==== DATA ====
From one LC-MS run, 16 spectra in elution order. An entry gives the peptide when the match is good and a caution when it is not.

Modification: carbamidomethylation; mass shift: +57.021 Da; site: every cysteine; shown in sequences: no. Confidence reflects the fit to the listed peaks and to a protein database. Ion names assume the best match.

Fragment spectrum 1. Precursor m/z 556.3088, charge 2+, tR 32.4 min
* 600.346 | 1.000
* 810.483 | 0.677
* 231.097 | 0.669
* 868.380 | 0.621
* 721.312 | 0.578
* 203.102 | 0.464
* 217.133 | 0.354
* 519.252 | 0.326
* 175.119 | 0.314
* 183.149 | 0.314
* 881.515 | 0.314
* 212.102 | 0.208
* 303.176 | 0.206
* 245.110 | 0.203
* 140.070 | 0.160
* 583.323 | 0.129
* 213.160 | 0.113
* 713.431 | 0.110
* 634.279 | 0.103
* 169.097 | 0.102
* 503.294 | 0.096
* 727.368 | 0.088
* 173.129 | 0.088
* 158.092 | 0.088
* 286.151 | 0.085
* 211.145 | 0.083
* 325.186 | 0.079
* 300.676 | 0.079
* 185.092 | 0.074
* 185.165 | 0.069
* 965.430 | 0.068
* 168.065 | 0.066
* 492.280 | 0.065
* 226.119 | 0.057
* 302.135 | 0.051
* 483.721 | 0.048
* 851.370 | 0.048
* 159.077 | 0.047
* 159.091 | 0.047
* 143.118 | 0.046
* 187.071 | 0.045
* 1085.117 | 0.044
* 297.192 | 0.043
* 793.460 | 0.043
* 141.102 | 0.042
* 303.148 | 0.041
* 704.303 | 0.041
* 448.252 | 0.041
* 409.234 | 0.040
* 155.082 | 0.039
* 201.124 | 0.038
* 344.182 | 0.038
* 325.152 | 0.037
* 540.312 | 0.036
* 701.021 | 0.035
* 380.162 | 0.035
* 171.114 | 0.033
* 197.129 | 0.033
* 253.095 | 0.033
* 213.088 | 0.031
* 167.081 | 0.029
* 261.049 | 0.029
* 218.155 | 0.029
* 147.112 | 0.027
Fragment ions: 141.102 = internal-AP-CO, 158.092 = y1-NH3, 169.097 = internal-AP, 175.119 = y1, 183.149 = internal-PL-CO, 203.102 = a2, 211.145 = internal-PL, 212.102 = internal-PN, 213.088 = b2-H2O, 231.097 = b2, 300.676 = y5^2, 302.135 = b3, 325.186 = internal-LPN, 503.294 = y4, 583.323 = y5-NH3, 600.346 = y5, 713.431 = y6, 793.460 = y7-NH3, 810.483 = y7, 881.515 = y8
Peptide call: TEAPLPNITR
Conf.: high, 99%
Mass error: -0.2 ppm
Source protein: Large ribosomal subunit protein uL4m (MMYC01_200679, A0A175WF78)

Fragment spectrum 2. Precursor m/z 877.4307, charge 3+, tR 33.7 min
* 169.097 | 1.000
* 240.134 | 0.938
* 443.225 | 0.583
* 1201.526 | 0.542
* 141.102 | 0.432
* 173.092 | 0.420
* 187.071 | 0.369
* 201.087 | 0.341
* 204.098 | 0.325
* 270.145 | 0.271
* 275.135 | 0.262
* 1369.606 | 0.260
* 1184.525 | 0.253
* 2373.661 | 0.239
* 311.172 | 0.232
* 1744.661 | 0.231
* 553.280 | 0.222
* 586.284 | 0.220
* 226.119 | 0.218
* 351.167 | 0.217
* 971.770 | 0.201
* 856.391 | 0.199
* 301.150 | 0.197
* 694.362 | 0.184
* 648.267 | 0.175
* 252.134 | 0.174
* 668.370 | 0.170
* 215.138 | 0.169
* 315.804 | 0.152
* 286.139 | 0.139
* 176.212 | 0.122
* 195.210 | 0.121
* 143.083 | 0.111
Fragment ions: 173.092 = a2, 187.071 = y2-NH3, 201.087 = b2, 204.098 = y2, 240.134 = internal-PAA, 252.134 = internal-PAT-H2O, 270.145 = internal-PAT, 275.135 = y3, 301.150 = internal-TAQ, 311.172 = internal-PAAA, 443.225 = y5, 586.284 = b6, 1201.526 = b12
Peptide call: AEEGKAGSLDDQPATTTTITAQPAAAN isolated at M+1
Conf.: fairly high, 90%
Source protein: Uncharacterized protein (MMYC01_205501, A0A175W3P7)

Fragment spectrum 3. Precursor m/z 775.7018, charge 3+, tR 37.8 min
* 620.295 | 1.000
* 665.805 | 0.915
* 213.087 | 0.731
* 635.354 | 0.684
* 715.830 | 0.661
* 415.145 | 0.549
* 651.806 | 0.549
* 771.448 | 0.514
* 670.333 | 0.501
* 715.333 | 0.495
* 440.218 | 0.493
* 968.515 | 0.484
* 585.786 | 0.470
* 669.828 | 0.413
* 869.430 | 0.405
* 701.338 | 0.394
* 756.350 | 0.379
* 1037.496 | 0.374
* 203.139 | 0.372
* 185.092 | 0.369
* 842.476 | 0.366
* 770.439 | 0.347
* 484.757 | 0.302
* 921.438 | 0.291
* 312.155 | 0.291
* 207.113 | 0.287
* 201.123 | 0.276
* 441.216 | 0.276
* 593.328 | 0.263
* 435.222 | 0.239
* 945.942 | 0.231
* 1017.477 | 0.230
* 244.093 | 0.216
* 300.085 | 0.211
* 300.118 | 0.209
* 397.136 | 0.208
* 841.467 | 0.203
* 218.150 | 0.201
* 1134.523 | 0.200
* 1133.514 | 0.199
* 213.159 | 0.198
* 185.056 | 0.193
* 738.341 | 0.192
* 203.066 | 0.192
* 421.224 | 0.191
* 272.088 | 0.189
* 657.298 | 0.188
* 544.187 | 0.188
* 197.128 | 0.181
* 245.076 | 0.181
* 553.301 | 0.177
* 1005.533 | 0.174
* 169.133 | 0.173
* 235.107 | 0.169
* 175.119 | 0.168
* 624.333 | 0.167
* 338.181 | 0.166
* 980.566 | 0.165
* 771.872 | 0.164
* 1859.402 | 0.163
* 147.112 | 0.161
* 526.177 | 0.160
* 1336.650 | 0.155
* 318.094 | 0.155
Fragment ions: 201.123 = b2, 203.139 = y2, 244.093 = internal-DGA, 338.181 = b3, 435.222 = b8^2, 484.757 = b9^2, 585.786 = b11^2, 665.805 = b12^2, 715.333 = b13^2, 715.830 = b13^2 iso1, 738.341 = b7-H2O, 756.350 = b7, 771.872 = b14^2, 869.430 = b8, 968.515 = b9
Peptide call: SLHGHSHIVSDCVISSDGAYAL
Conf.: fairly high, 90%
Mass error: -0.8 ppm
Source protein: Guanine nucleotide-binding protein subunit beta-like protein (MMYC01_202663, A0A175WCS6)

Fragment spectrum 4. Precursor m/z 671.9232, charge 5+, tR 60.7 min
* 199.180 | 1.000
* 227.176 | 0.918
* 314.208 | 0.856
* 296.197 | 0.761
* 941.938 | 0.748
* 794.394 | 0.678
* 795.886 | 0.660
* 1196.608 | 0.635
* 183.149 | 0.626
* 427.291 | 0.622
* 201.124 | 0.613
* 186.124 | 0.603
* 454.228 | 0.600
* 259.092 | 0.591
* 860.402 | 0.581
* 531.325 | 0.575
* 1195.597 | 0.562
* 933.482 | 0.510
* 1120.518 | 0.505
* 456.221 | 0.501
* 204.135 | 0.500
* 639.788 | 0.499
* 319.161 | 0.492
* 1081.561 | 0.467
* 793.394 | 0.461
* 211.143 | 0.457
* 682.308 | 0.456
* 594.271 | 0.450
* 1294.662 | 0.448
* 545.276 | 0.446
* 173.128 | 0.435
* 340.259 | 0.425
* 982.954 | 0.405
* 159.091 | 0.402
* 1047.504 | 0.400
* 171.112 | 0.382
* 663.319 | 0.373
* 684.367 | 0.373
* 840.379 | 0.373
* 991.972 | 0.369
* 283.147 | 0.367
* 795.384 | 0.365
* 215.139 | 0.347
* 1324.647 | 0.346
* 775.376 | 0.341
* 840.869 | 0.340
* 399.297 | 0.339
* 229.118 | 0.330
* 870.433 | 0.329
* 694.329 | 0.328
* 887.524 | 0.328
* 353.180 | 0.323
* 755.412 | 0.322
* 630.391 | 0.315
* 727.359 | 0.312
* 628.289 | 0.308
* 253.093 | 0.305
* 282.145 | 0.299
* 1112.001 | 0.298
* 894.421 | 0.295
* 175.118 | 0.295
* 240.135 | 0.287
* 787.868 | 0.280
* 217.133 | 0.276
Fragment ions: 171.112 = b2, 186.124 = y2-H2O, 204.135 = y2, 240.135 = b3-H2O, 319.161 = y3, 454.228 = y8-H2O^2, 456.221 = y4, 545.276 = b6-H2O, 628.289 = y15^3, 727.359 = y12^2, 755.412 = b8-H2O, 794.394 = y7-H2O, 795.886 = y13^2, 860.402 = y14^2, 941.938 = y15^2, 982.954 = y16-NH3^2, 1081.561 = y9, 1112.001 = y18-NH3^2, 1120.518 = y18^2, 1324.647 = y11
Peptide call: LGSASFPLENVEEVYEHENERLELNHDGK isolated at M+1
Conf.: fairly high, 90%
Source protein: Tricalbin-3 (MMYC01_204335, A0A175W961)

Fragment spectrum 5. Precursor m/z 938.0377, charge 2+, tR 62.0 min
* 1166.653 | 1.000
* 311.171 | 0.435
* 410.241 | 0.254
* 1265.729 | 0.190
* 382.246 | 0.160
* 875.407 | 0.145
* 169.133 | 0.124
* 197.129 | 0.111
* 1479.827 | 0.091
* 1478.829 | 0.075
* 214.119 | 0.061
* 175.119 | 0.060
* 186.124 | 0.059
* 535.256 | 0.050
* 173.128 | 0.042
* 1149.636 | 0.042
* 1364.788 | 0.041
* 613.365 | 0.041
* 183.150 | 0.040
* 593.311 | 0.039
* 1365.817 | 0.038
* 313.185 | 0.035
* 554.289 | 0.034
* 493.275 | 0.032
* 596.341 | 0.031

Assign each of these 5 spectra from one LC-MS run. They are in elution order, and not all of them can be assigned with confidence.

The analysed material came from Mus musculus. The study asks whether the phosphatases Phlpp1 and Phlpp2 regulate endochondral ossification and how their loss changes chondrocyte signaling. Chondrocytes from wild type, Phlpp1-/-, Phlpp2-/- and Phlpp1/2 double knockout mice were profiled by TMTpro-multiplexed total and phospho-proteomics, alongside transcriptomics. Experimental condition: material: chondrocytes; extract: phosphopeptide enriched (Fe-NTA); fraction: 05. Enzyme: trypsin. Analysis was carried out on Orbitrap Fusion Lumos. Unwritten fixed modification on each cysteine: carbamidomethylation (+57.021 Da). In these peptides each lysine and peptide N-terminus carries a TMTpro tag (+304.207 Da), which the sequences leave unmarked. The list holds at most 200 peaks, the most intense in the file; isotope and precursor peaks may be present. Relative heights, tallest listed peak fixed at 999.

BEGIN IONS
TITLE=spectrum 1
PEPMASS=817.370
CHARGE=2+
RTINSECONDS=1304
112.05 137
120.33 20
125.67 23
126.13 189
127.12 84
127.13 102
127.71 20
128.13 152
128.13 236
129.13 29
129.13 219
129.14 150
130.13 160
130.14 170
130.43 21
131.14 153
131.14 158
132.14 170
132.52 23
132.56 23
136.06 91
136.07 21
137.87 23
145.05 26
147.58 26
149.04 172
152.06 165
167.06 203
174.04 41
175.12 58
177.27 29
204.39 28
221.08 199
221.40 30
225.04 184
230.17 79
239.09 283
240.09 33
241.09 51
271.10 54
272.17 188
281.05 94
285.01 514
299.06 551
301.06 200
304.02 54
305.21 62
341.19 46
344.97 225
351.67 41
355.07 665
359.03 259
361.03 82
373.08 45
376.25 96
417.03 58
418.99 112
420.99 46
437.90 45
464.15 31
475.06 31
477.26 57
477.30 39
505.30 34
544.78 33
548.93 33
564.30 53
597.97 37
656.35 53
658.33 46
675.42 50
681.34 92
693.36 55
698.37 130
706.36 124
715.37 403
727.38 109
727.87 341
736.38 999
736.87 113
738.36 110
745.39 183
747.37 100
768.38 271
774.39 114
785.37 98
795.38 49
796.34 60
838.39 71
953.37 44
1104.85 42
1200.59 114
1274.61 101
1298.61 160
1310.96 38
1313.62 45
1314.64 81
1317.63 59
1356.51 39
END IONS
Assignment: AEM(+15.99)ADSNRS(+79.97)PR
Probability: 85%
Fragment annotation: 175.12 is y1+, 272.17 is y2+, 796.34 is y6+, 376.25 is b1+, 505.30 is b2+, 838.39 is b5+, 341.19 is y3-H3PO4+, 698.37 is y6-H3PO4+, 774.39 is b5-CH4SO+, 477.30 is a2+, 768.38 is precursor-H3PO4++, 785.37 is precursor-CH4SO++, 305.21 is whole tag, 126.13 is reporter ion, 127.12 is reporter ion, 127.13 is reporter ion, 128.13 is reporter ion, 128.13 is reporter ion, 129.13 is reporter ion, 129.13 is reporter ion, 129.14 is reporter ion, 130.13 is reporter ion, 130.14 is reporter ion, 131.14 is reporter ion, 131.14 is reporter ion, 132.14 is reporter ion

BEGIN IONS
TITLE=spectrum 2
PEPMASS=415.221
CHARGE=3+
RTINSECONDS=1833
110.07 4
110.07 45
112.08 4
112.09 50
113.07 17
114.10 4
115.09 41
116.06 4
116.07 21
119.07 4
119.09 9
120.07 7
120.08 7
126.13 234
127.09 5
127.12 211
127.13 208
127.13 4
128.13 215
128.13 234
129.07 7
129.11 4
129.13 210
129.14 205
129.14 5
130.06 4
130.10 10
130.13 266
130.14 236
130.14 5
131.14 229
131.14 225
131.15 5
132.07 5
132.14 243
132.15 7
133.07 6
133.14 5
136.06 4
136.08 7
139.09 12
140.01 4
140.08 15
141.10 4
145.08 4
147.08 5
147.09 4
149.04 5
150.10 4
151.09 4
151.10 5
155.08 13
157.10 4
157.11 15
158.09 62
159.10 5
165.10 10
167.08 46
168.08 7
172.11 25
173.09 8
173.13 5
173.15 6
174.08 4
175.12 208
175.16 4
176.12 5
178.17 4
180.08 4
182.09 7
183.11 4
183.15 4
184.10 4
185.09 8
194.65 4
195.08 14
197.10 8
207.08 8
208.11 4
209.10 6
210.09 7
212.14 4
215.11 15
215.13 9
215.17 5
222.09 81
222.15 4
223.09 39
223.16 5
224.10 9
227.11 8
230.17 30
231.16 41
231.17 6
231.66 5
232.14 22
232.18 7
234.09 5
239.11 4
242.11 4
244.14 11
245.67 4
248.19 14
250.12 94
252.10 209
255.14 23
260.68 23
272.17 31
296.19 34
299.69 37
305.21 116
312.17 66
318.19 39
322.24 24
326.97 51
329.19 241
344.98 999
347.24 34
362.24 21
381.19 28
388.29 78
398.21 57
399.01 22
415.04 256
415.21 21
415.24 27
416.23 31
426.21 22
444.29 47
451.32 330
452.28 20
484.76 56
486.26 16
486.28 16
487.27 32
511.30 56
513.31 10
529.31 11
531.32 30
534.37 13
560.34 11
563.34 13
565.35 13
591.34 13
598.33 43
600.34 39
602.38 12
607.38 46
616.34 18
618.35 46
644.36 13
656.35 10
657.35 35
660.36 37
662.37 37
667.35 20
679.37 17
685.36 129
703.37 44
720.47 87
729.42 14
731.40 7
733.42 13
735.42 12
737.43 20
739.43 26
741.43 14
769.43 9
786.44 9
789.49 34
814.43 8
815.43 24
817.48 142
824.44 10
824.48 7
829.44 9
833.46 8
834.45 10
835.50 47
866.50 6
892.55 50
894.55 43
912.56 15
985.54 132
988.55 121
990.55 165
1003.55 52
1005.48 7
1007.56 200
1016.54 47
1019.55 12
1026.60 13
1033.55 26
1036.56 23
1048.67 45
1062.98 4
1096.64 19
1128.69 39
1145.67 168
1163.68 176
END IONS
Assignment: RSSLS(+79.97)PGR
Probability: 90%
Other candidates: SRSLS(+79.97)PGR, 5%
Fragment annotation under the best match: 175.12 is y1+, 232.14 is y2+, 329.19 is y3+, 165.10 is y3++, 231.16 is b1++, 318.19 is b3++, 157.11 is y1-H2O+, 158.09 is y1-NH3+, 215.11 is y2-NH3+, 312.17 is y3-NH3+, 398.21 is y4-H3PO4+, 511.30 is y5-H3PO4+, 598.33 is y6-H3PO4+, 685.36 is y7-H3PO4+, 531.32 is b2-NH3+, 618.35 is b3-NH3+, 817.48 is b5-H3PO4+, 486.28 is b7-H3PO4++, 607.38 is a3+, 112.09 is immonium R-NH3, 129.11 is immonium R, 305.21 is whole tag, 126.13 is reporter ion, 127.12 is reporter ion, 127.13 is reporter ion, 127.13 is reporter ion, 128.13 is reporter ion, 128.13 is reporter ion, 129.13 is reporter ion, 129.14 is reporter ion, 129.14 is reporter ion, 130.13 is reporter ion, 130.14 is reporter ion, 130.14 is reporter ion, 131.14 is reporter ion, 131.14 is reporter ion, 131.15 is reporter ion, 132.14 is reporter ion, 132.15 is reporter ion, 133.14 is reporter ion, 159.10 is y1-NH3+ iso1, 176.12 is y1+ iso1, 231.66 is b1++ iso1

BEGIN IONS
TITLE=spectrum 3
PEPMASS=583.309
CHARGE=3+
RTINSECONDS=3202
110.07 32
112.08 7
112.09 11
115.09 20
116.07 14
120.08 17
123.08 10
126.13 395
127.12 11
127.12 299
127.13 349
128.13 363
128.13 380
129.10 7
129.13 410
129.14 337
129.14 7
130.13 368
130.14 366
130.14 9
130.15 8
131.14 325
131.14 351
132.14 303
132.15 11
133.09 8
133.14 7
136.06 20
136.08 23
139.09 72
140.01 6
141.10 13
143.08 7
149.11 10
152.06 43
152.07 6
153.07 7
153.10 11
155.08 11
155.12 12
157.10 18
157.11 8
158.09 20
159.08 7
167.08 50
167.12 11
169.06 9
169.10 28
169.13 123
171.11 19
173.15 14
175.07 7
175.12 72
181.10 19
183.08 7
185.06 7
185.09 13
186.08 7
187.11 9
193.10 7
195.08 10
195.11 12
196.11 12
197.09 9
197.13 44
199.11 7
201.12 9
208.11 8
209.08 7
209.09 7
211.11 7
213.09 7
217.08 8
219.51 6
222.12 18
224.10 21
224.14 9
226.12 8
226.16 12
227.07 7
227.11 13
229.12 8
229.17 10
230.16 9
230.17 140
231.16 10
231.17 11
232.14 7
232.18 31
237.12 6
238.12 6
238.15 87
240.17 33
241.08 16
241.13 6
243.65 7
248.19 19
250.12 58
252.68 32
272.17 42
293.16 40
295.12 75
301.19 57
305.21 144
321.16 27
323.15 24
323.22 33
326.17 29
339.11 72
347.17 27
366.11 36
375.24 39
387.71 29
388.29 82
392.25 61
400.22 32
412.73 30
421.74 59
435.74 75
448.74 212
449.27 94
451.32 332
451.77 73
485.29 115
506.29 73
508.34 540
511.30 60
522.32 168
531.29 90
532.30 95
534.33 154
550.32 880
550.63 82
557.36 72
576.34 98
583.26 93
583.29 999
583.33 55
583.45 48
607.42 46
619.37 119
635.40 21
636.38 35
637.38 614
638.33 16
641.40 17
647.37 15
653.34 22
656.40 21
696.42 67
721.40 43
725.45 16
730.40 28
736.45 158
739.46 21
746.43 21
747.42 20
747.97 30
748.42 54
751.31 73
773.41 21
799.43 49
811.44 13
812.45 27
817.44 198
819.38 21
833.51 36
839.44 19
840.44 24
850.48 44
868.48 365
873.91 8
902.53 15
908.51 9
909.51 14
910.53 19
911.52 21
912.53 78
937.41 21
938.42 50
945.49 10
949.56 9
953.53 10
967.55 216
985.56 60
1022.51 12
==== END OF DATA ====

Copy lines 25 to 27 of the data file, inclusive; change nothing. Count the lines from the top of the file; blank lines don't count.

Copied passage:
* 727.368 | 0.088
* 173.129 | 0.088
* 158.092 | 0.088